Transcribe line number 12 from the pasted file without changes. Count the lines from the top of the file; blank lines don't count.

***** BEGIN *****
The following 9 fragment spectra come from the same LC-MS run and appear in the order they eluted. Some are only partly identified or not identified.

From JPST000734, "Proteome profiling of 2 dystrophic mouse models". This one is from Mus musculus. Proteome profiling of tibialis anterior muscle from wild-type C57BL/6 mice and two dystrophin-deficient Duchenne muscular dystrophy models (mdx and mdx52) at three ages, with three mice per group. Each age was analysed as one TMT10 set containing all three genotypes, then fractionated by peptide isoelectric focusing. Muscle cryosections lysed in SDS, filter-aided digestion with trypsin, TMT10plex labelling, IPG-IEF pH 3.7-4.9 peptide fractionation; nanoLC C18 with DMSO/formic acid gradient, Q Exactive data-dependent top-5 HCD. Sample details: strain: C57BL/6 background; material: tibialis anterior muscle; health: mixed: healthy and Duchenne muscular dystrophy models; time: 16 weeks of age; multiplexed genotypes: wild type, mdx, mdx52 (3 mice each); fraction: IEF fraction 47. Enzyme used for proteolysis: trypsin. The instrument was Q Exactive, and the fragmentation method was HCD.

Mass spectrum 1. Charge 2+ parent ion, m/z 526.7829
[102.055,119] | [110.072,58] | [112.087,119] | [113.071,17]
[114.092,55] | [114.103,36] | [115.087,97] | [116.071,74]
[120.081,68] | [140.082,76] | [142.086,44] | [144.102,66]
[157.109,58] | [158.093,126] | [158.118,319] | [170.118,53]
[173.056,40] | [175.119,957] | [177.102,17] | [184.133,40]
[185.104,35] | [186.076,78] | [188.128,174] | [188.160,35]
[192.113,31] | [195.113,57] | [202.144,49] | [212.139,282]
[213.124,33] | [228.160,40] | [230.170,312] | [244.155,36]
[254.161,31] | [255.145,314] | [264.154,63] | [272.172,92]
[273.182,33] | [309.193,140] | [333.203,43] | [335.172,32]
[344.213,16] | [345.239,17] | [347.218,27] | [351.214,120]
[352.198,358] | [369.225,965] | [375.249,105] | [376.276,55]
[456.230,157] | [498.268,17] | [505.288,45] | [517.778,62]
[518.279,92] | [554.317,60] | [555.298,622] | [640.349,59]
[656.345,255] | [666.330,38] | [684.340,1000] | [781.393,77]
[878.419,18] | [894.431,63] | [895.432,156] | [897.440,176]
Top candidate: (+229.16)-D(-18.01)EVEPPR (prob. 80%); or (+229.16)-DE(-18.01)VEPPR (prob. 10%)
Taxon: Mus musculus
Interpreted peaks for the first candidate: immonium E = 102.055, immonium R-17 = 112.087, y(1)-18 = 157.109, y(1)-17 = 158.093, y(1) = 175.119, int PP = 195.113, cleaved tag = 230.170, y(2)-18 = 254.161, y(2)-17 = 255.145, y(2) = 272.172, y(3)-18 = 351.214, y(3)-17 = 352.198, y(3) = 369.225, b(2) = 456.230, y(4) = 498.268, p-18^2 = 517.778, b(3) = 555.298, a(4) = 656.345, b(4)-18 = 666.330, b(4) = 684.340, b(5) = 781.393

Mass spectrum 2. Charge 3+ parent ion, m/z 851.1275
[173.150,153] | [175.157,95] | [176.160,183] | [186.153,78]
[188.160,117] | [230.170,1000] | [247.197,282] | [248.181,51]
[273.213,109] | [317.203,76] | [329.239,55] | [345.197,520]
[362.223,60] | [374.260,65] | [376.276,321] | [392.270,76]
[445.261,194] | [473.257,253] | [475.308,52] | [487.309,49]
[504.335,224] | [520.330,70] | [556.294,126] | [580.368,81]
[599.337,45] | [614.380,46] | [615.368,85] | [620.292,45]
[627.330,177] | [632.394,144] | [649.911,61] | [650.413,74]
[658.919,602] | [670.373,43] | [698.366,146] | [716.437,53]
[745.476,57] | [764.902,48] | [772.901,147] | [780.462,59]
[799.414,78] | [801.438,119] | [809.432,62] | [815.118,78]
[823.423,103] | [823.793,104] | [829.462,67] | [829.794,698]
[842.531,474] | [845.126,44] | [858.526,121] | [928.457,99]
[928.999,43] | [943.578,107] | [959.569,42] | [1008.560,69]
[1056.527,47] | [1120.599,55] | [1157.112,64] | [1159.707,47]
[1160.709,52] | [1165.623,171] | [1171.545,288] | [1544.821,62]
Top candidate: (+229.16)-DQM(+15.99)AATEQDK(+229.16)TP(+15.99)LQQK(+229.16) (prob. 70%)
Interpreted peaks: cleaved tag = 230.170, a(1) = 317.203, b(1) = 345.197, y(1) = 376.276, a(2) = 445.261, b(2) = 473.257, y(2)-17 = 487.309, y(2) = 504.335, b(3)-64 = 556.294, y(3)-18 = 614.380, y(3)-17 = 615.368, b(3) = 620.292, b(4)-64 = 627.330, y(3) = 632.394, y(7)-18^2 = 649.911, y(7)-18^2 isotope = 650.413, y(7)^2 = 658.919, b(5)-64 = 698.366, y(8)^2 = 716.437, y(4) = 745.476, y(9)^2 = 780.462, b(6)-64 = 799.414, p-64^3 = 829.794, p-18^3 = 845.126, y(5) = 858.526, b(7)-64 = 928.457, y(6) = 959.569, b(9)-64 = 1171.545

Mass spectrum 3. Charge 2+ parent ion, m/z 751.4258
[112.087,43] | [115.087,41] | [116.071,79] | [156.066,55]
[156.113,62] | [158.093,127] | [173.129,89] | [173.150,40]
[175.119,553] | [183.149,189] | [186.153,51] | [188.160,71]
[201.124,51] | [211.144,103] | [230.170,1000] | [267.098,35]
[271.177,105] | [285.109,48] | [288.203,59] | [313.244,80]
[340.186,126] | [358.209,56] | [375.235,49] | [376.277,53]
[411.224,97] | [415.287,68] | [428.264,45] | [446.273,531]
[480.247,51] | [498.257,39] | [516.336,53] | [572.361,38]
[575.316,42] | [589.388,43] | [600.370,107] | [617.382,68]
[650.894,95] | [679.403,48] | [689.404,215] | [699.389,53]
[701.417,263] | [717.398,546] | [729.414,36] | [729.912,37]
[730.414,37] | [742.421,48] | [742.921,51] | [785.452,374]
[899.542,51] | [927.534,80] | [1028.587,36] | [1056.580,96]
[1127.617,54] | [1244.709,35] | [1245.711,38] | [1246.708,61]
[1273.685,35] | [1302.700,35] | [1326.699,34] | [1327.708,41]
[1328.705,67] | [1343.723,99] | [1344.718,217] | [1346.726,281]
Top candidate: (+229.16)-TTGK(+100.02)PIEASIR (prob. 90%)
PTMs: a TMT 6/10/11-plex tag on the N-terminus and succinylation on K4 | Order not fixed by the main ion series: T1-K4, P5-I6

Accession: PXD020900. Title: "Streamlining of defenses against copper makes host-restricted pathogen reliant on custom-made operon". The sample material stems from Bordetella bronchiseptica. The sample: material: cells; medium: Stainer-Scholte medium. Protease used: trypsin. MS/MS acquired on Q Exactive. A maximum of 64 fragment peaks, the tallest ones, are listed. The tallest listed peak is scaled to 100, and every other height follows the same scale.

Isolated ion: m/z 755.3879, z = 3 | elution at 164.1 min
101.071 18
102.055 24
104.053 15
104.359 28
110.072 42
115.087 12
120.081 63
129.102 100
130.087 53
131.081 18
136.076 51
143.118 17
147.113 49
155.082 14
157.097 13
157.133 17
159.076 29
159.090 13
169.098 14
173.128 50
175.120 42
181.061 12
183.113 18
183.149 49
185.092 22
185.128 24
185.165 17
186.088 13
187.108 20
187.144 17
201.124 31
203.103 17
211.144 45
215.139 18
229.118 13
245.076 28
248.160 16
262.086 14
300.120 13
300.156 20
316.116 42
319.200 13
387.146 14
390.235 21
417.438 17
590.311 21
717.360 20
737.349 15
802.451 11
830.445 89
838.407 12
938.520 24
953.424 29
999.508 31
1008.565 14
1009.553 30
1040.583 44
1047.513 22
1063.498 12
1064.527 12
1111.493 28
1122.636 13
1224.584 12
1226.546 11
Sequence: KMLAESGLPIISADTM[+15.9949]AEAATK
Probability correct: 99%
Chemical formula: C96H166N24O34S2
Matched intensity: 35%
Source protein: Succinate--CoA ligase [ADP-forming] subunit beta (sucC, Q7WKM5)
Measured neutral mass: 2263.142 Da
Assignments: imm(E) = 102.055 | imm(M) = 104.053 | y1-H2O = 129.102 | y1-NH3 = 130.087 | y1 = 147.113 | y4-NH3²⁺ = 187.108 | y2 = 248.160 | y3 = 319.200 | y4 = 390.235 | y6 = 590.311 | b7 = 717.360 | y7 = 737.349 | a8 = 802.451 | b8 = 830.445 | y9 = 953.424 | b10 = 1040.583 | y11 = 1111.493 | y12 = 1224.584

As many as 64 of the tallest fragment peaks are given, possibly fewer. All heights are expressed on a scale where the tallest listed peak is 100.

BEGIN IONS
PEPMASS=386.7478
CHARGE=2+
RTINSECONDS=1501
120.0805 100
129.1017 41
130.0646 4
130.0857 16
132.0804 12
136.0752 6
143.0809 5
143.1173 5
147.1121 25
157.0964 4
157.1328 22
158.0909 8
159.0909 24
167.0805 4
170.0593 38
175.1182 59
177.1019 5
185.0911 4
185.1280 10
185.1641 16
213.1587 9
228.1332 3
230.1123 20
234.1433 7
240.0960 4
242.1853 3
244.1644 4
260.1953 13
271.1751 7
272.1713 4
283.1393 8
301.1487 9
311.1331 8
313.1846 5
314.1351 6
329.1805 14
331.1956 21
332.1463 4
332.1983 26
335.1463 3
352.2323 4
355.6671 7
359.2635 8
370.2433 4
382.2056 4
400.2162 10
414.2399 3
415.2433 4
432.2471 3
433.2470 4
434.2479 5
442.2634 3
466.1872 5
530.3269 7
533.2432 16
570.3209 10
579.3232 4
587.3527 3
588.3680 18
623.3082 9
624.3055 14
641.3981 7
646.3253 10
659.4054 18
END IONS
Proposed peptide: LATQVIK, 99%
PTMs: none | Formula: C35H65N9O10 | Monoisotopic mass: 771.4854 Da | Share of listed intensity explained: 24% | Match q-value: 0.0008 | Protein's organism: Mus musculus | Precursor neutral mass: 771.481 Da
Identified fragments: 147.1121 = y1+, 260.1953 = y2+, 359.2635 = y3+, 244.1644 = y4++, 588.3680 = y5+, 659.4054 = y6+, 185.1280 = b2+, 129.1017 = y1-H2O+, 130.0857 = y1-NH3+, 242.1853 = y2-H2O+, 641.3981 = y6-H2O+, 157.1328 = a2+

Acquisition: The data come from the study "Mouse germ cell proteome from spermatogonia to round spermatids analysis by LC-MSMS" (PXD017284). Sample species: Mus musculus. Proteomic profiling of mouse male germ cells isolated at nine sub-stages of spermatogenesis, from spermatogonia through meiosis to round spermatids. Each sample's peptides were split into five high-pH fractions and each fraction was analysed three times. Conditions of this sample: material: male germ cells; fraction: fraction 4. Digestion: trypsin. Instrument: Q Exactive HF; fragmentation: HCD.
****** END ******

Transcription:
[254.161,31] | [255.145,314] | [264.154,63] | [272.172,92]